City Comptroller Scott Stringer is calling on Mayor Bill de Blasio to prioritize affordable housing for the city’s lowest-income residents, in light of a new study commissioned by his office.
The study, set to be released later today, found the city’s median rent rose a whopping 75 percent from 2000 to 2012–nearly double the rate of the rest of the nation. At the same time residents’ real incomes have declined.
The impact has been especially severe for those on the bottom rung of the income ladder. The study found that, over the twelve-year-span, nearly 360,000 apartments renting for $1,000 a month or less disappeared. As a result, those earning between $20,000 and $40,000 a year saw the proportion of their incomes paid to rent rise from one-third in 2000 to 41 percent in 2012, it found.
“This is chilling and eye-opening in the sense that we really have an affordable housing crunch that goes beyond any number that we could pull out of a hat and say, ‘If we can create this much we’ll be fine,'” said Mr. Stringer in an interview with the Observer Tuesday.
Mr. Stringer said the report was meant to take a snapshot of the city’s housing situation after 12 years of investments by the Bloomberg administration and before Mr. de Blasio’s efforts begin to shape the landscape.
Mr. de Blasio is planning to release a comprehensive plan early next month to build and preserve 200,000 units of affordable housing–one of the centerpieces of his election agenda.
Mr. de Blasio has repeatedly stressed that his aim is to create affordable housing that “reaches through the whole income spectrum.”
“Folks who make the least, up through folks we would consider working class, and middle class. We need everyone to have an opportunity,” he said in his 100-day speech.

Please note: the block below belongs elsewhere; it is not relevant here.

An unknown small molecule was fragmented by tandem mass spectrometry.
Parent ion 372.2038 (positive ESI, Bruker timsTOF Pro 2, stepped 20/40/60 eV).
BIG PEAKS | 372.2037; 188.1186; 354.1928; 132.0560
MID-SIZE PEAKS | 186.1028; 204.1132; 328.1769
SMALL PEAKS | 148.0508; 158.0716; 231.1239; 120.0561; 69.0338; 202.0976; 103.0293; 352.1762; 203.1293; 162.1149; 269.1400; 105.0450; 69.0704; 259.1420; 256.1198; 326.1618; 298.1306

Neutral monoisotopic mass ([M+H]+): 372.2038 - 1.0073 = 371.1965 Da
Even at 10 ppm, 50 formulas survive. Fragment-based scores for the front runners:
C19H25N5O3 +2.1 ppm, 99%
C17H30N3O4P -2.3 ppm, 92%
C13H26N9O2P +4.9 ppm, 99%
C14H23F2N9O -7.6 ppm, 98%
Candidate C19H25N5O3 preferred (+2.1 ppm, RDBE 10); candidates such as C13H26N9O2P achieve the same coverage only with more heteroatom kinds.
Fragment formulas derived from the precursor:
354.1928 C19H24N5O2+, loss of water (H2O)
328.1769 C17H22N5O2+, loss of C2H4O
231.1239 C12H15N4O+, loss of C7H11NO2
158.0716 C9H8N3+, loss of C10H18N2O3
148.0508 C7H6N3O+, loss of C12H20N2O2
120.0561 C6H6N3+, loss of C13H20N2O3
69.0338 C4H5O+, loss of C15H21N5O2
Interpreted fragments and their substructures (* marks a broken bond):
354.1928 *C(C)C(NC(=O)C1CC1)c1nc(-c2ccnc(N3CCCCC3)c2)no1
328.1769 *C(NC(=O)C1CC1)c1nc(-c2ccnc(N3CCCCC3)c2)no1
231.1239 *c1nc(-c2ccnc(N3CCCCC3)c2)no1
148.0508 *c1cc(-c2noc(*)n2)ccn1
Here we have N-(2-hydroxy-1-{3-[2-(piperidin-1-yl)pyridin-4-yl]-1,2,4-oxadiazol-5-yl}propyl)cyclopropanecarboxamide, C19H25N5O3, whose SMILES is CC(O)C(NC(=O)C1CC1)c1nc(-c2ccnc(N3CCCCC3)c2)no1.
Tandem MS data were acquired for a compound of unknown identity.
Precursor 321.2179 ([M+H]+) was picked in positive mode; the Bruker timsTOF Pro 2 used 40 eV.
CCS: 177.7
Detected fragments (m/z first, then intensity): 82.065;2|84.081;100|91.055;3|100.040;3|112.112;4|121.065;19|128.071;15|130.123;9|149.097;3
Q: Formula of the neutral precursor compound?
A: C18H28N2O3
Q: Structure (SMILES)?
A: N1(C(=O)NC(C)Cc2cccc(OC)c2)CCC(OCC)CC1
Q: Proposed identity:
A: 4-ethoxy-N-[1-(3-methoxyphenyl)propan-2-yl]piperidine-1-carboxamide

Mr. Stringer, who emerged as one of the few Democrats willing to criticize the mayor in the first weeks of his term, said the positions weren’t in opposition.
“I agree with the mayor that any plan has to have a mix and the proper asset allocations because we have to build middle-income housing and keep the middle class here,” he said. “We need housing for young entrepreneurs who are going to come here and students. The reason we focused on this particular population a little bit more is because … that’s the housing that is the most difficult to construct, between $20,000 and $40,000. And that’s the population that’s one step away from homelessness.”
Mr. Stringer said he’d had “a number of meetings” with de Blasio officials, including the new homeless commissioner, Deputy Mayor Alicia Glen, and the mayor himself to discuss his priorities.
“We all have to work collaboratively to come up with a plan that’s going to meet the needs of new Yorkers,” he said.
In addition to his focus on low-income housing, Mr. Stringer wants to see more investments in NYCHA, find new ways to address the rising homelessness crisis, see more done to address the needs of the elderly and disabled, and convince Albany lawmakers to provide better protections for existing affordable housing stock.
The effort wouldn’t be easy, he said, describing his frustrations at learning that the many billions invested by the previous administration to build and preserve 165,000 units over 12 years “just didn’t move the needle.”
“This is going to be a very, very tough road ahead,” he said.